Summer visitors flying in without passports
A total of 887 birds have been recorded from Nepal so far. The latest find, the Sooty Tern was recorded from KoshipTappu in mid-June 2017. Discovered by Koshi based field ornithologistAnishTimsina, the bird, however, was an unexpected visitor for this country.
“This bird was supposed to be living around the ocean coast but by rare chance came too far inland to Koshi,” says Dr. Hem SagarBaral, noted bird scientist of Nepal.
But there are dozens of other birds that are expected as regular visitors during summer. The distinct calls and songs produced by these birds these days make us aware that they are around.
Nepali people are quite familiar with the seasonal song of the KafalPakyochara (Indian Cuckoo) which can be heard in the hills at this time of the year. We in Nepal translate the song as saying that the well-known berry with the local name of Kafal is ripe. Interestingly the bird sings it when Kafal is actually ripe in the hills and mountains and ready to be picked.
There are also other summer visitors that attract our attention with their call and colours. The Red-winged crested cuckoo is famed for its beautiful look that contrasts with the green background of the trees. Equally eye catching is the Asian Emerald Cuckoo that matches with the greenish sparkle of the precious stone emerald. This insect eater inhabits mainly in dense evergreen forests.
Other summer visitors of cuckoo variety that can be identified with their distinct seasonal call are the Eurasian cuckoo and Asian Koel followed by the Himalayan cuckoo and grey-bellied cuckoo.
“Around 50 species of birds come to Nepal as summer visitors and most of them belong to the cuckoo family,” says Dr.Baral. They come from South India, Sri Lanka, Thailand, Malaysia, Myanmar and Indonesia. The Jure Koili (Pied cuckoo) is even suspected to have come from as far away as Africa.
Why do they migrate to Nepal in summer? “They come from the tropical areas in the south and the principal purpose is breeding,” says Dr.Baral.
But the fast flying swifts such as the White-throated needle-tailed swift are said to be currently in Nepal on their longer path of migration towards Mongolia and Central Asia.
Four species of bee-eaters are found in Nepal of which two are purely summer visitors. Two birds of pitta family, namely the Indian pitta and hooded pitta also fall in the list of summer visitors to Nepal.
The large-billed leaf warbler locally known as Fisto come from South India and breeds in the high altitude of up to 4,000 metres. “This bird with 13-cm body length is probably the smallest summer visitor to Nepal,” says Dr.Baral.
Yet another visitor coming from South India is the Asian paradise flycatcher locally known as Swargachari. The long-tailed bird is among its peers of the family including the Dark-sided flycatcher, rusty-tailed flycatcher and ferruginous flycatcher. Similarly the pied-thrush is a summer visitor from Sri Lanka.
One of the most startling behaviour of the summer visitors of the cuckoo variety is that they do not make their own nests and cleverly lay their eggs in the nest of other birds instead. The host birds are fooled that they are hatching their own eggs and raising the cuckoo chicks. Witty birds such as crow and drongo are easily fooled by these crafty intruders.
The Asian Koel is notorious for laying its egg in the nest of an incubating crow and tricking the host to provide full service in chick raising. Usually, a male Koel plays its part to approach and disturb the crow, forcing it to leave its nest in an retaliatory chase. Meanwhile, the female Koel is hiding nearby and waiting for the right moment. When the crow flies out of the nest angrily chasing the intruder, the female swoops in the nest, removes the crow egg and lays its own. As the egg of the intruder is almost similar in size and colour, the crow has least suspicion about the tricky replacement. She faithfully incubates the intruder’s egg, hatches it and feeds the chick until full growth.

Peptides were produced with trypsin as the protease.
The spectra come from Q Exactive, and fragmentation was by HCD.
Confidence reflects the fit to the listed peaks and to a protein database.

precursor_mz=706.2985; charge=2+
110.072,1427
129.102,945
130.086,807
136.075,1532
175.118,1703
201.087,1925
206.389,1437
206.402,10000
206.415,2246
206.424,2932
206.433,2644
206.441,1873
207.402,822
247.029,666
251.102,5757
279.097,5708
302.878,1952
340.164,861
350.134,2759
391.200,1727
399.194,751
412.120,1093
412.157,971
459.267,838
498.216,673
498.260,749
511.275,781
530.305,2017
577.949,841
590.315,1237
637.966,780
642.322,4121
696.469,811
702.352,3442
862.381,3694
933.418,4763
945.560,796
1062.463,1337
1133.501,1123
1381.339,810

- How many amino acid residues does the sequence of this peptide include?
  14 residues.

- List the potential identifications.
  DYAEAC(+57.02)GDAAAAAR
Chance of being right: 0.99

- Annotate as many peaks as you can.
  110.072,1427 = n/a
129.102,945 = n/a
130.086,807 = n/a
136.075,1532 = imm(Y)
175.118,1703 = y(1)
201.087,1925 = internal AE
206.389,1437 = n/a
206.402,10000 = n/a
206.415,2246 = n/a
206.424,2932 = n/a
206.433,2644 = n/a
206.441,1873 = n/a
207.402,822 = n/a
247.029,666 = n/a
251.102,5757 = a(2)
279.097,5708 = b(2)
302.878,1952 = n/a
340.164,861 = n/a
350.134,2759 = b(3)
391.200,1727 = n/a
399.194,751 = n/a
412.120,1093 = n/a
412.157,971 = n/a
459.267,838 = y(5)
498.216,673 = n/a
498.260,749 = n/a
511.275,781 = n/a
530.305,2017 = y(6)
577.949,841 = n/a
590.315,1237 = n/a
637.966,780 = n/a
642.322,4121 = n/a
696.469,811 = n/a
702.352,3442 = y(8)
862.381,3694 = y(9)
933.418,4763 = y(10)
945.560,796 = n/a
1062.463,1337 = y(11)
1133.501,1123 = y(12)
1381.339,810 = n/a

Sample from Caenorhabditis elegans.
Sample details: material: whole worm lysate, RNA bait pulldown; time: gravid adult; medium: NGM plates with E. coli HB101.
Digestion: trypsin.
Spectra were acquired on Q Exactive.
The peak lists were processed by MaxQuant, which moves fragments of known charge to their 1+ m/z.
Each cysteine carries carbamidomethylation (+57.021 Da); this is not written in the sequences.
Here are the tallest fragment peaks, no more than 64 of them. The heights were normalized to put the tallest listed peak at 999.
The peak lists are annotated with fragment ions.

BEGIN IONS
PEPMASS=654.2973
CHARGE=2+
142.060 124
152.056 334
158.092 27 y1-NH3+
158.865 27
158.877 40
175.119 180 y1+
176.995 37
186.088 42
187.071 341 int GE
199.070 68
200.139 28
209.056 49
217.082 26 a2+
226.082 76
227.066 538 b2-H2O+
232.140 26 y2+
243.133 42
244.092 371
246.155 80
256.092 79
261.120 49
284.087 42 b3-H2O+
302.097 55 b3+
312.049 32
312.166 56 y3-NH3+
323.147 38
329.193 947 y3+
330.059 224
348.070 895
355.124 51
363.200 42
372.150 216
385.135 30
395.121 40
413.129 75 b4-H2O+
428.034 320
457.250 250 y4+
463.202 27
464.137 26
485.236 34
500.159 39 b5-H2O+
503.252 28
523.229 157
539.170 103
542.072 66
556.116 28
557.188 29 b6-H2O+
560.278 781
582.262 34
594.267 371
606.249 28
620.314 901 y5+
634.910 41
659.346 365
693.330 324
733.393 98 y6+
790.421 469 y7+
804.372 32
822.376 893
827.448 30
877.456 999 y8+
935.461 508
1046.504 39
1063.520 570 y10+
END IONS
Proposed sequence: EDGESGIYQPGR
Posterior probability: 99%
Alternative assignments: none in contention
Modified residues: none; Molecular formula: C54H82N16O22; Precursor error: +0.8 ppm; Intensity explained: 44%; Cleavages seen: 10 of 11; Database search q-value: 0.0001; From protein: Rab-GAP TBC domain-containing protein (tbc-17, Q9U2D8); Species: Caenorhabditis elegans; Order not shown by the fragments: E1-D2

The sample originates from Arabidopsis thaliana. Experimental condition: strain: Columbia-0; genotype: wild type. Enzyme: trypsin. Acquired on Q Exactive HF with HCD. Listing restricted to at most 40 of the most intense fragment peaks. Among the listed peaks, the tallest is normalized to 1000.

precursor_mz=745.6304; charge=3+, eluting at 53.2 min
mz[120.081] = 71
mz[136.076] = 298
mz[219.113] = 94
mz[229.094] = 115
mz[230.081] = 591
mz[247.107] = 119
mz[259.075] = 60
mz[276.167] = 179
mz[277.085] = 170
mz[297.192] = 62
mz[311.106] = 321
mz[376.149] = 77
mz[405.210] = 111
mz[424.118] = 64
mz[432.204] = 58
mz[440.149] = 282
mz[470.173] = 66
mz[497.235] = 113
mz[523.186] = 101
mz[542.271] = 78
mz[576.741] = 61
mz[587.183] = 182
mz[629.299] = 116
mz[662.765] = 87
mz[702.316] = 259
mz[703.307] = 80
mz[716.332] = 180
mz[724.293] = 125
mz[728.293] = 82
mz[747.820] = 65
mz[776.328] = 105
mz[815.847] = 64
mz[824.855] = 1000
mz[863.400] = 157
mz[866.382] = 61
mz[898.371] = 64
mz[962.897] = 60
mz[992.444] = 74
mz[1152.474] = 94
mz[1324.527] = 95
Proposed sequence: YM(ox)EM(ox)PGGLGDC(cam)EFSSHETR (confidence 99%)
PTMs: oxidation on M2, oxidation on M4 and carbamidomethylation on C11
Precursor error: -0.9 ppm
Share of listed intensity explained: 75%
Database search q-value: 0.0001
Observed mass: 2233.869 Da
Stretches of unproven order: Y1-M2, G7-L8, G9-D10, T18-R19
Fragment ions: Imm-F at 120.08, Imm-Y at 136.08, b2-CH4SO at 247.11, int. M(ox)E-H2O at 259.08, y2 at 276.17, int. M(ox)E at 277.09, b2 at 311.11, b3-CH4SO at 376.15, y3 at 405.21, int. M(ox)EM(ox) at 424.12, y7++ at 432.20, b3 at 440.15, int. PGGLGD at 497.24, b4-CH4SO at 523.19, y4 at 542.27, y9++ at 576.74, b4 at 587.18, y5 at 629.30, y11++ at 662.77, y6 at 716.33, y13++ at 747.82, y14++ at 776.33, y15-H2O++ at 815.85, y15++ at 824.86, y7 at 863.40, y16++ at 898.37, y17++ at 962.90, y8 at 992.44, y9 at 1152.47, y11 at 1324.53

“It is really interesting how the female Koel manages to lay egg within the short, stolen moment,” says Dr.Baral.
Crow is not only the host bird that is tricked by cuckoos to incubate and hatch their eggs and raise their chicks. Indian cuckoo lays its egg in the nest of Drongo (Chibechara) while the Eurasian cuckoo tricks bulbul for the chick rearing service.
A total of 19 species of cuckoo birds are found in Nepal. But only four of them build their own nests and hatch their chicks. Fifteen others play the tricky game of laying eggs in somebody else’s nests.
The arrival of summer visitors starts in February and these birds stay in Nepal till October. At the end of their migratory stay here, all of them including the young ones, invariably return to the places from where they came.
“Even if the young ones do not have their parents to accompany, they will return to their homeland on their own. They possess this unique kind of genetic instinct,” says Dr.Baral. Even scientists are often baffled by the extraordinary navigational capacity of the migratory birds.
Unlike the winter migrants, the summer visitors mainly live and forage in forest based habitats. But the altitudes vary. They inhabit in the jungles of the Terai, mid-hills and the mountains. Nepal’s altitudinal, climatic and forest diversity has helped to attract wider range of summer visitors. Things need to be confirmed through research but the adverse changes in local forest habitat and the population of host birds can affect the arrival trend of summer visitors, says Dr.Baral.
“In the past, I used to frequently hear the call of KafalPakyochara in Kathmandu at this time of the year. But the sound is rare in recent years,” he adds.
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